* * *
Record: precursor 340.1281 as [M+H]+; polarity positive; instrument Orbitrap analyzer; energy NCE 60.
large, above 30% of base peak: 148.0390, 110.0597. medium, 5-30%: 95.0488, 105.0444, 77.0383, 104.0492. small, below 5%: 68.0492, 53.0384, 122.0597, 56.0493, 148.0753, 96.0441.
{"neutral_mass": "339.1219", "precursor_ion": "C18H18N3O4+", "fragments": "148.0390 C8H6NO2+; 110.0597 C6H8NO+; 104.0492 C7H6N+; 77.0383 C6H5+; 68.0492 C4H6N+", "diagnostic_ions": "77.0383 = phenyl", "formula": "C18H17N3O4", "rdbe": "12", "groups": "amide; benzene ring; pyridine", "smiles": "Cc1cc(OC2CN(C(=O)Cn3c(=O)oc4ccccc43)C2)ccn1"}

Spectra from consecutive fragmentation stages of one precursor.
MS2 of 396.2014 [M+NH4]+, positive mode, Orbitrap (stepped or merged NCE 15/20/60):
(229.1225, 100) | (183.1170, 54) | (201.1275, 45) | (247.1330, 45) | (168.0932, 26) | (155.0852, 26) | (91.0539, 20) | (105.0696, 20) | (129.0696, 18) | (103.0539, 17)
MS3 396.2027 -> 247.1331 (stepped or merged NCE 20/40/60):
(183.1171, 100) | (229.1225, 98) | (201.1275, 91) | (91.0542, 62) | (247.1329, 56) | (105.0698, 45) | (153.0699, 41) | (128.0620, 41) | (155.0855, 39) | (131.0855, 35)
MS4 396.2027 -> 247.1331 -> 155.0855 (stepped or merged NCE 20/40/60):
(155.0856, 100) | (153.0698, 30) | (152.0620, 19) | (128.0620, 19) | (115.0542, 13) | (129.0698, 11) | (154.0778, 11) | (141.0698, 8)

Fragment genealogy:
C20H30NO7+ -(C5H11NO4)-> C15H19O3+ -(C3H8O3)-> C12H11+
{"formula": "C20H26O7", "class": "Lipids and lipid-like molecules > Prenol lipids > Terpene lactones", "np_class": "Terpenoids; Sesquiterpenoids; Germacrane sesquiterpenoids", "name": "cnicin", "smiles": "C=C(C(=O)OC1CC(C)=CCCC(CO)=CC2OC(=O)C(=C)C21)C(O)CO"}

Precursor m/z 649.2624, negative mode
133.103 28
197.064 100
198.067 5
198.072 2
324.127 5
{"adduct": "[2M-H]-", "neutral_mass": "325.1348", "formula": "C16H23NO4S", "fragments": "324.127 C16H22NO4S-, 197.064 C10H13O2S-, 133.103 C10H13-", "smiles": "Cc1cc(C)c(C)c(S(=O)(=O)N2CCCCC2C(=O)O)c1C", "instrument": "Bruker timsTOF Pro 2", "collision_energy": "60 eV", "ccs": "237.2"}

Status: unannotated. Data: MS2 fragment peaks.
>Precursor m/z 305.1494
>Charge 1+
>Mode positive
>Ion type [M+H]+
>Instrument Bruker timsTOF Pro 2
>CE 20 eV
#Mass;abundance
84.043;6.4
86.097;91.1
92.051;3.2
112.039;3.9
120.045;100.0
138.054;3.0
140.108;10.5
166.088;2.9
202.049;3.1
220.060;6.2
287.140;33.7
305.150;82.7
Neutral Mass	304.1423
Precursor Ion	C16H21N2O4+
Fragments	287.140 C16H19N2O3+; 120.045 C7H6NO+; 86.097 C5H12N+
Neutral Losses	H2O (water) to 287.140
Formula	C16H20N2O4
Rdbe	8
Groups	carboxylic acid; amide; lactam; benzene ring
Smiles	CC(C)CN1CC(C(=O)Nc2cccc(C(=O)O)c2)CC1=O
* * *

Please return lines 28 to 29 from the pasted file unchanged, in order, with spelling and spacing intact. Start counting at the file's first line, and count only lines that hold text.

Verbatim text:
#Mass;abundance
84.043;6.4